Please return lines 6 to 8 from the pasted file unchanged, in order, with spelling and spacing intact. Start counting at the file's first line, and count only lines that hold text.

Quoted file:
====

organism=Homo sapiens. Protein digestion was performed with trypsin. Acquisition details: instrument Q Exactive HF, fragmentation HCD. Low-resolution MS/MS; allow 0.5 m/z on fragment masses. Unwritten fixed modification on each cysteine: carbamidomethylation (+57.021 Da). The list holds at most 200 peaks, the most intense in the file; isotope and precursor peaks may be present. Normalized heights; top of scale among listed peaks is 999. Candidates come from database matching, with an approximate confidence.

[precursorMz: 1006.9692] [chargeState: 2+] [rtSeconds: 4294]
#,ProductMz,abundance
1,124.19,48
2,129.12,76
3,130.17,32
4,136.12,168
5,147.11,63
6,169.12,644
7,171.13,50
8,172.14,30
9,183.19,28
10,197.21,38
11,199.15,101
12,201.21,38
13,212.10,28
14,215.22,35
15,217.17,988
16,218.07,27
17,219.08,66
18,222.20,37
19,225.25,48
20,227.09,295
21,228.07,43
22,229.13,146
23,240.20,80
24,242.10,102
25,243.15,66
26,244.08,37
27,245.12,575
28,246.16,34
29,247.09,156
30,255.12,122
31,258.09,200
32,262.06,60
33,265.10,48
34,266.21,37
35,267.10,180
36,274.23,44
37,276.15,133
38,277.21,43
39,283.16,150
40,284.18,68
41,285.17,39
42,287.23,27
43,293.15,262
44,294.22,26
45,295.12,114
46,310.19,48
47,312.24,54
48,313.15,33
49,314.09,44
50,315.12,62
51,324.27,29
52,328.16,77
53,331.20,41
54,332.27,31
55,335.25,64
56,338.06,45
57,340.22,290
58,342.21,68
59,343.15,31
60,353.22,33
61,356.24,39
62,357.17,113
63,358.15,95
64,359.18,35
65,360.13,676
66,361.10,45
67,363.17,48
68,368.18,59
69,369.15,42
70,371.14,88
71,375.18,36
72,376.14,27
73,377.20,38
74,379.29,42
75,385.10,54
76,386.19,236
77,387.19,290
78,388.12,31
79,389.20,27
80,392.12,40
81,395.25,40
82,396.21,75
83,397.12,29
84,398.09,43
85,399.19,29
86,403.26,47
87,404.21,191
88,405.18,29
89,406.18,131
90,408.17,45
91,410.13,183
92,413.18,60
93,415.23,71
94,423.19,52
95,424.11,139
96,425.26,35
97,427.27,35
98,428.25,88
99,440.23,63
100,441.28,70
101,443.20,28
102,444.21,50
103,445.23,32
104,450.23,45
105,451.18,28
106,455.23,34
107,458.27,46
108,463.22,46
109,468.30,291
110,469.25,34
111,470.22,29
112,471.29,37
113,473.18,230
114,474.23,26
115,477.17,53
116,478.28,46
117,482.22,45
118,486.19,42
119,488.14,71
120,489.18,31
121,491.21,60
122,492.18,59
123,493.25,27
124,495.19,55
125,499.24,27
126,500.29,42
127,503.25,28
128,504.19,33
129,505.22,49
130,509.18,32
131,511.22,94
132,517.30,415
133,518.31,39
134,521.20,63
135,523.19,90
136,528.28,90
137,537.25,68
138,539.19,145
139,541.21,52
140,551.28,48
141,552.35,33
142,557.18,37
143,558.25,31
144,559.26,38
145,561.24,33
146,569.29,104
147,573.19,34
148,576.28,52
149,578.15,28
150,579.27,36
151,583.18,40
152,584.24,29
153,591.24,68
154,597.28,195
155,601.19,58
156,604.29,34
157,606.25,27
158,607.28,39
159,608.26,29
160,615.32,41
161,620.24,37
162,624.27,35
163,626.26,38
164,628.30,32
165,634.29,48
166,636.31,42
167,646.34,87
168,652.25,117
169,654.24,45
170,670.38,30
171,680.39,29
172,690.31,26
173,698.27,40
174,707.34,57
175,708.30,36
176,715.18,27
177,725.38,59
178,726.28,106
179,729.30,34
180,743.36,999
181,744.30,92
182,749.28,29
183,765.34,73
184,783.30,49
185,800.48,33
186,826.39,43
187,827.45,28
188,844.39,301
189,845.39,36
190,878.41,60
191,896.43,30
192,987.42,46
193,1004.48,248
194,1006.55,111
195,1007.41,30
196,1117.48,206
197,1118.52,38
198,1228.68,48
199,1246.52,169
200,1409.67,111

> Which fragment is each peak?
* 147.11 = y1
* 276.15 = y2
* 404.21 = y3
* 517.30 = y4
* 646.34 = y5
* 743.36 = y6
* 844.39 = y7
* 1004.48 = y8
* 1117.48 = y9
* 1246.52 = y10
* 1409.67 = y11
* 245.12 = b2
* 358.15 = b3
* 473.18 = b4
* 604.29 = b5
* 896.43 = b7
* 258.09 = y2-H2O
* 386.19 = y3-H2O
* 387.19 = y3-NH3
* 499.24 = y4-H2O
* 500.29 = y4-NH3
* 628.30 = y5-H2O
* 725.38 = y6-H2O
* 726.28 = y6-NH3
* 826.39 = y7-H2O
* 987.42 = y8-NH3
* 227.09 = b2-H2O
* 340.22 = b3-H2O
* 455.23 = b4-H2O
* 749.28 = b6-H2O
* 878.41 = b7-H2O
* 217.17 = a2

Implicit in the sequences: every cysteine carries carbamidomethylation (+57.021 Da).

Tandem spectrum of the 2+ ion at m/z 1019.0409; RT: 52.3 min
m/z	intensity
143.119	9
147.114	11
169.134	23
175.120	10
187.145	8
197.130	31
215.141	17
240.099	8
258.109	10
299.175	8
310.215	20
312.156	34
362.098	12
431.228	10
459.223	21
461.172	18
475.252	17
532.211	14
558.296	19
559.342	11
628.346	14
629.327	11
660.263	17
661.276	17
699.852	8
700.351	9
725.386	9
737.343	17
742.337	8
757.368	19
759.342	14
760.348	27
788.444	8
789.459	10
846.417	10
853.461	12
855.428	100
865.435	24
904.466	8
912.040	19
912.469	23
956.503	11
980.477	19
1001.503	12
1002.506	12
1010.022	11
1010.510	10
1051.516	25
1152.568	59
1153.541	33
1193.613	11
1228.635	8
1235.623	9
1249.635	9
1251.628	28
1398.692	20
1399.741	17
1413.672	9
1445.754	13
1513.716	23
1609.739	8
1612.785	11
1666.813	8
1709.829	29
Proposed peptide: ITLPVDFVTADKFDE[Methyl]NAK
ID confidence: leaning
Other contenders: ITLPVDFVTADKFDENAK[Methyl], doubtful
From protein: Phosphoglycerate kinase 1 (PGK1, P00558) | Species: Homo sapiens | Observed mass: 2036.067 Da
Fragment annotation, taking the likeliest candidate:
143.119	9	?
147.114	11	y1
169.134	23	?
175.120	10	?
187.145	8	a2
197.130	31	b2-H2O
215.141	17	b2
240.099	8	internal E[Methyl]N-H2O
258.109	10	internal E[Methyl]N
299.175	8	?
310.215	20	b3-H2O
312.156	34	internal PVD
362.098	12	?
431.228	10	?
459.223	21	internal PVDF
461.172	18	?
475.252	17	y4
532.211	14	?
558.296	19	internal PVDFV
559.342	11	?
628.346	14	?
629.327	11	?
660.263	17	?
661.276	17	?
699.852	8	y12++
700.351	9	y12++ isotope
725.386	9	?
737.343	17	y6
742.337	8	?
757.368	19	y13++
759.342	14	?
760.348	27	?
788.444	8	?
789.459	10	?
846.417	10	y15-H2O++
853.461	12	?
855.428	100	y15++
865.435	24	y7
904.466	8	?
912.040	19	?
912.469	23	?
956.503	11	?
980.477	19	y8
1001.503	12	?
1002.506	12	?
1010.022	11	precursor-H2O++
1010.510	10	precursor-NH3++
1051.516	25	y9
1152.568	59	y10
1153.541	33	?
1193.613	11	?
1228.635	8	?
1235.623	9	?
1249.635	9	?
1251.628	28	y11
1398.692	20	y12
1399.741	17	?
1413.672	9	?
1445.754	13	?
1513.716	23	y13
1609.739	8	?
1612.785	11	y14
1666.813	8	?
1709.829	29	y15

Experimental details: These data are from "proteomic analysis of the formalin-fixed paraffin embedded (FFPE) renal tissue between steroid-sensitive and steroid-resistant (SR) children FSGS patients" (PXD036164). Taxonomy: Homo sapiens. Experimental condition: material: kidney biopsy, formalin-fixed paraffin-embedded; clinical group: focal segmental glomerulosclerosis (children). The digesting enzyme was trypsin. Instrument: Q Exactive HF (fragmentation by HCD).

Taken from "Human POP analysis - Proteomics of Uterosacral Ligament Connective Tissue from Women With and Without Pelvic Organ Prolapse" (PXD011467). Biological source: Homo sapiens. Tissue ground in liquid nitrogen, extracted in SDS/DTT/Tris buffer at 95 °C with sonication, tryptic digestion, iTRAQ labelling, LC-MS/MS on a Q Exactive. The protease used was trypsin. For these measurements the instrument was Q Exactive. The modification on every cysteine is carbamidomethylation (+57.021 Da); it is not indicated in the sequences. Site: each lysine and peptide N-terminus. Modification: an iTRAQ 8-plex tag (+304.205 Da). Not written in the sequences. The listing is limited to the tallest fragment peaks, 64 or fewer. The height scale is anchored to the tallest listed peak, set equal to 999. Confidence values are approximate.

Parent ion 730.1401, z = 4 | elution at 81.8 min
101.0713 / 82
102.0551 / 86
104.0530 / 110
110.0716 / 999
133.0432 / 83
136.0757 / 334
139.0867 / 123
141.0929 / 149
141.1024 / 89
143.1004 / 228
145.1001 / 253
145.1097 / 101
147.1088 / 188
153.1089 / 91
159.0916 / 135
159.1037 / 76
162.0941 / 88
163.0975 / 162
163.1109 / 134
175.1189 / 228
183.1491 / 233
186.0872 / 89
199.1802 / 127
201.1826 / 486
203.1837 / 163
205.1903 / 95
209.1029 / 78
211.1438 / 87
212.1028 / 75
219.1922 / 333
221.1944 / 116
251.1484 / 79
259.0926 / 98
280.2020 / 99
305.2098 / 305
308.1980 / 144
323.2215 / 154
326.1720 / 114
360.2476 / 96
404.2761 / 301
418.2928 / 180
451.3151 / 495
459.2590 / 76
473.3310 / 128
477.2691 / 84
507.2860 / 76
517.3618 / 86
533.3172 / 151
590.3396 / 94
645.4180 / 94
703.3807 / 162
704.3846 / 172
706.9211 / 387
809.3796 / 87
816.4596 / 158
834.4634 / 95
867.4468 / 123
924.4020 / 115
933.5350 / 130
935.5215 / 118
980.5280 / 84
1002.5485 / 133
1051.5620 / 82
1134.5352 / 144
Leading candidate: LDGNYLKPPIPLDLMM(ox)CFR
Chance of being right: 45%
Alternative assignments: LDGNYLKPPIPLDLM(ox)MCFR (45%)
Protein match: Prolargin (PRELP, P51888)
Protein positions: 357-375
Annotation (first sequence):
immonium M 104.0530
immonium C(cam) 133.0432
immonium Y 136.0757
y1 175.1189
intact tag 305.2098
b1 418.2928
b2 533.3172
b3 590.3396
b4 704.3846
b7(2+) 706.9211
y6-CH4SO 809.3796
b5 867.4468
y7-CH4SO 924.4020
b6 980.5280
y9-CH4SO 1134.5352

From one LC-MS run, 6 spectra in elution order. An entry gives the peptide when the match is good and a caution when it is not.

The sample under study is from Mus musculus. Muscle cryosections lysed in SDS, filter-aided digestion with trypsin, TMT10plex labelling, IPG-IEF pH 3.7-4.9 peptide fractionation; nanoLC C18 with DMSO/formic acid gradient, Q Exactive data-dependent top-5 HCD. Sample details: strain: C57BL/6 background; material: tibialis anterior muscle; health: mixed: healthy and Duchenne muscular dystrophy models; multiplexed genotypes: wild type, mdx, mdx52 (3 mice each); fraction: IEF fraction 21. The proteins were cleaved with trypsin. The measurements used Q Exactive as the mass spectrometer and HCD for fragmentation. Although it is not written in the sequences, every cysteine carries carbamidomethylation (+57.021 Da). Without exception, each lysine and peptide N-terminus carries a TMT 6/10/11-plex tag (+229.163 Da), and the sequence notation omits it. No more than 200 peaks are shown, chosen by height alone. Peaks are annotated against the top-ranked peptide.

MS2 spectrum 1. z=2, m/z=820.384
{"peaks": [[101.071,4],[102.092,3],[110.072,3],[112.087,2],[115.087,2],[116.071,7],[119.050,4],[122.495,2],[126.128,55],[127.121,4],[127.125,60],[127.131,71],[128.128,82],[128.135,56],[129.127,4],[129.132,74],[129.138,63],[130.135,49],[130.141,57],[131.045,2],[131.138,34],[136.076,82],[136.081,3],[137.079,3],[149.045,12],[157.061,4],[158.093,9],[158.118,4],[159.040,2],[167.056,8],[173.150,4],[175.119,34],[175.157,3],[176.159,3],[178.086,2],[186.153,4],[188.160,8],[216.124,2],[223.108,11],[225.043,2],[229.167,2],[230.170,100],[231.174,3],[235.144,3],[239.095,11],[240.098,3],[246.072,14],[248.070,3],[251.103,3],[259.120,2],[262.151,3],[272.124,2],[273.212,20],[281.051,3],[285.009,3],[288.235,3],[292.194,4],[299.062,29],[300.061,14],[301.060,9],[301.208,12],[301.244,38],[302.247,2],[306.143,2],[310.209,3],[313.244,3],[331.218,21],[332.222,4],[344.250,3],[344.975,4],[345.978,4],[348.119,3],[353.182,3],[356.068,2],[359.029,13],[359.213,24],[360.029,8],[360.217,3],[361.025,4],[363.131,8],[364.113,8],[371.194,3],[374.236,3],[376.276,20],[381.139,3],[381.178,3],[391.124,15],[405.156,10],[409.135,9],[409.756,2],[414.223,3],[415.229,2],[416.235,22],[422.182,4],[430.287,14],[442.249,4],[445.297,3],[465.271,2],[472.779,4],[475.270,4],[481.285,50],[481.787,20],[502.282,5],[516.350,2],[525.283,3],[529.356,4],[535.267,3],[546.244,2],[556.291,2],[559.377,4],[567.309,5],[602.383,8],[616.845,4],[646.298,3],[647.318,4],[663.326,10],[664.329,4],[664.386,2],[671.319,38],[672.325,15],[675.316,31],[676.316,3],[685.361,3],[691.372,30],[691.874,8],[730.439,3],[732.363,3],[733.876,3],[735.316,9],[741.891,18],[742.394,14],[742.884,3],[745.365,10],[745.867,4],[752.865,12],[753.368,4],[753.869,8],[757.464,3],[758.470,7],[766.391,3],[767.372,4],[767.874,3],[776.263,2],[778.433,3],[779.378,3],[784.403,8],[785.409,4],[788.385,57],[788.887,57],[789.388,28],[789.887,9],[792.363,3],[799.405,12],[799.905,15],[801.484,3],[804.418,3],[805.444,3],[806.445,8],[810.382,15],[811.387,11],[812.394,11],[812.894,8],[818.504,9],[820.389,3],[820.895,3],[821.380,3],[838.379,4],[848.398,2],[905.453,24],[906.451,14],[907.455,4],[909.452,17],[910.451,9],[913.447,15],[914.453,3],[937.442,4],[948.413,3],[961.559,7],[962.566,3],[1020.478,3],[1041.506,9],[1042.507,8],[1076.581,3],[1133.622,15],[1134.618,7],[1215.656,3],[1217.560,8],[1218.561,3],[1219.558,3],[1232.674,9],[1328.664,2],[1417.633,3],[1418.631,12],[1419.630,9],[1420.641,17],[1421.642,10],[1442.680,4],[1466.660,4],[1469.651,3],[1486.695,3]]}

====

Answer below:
3,130.17,32
4,136.12,168
5,147.11,63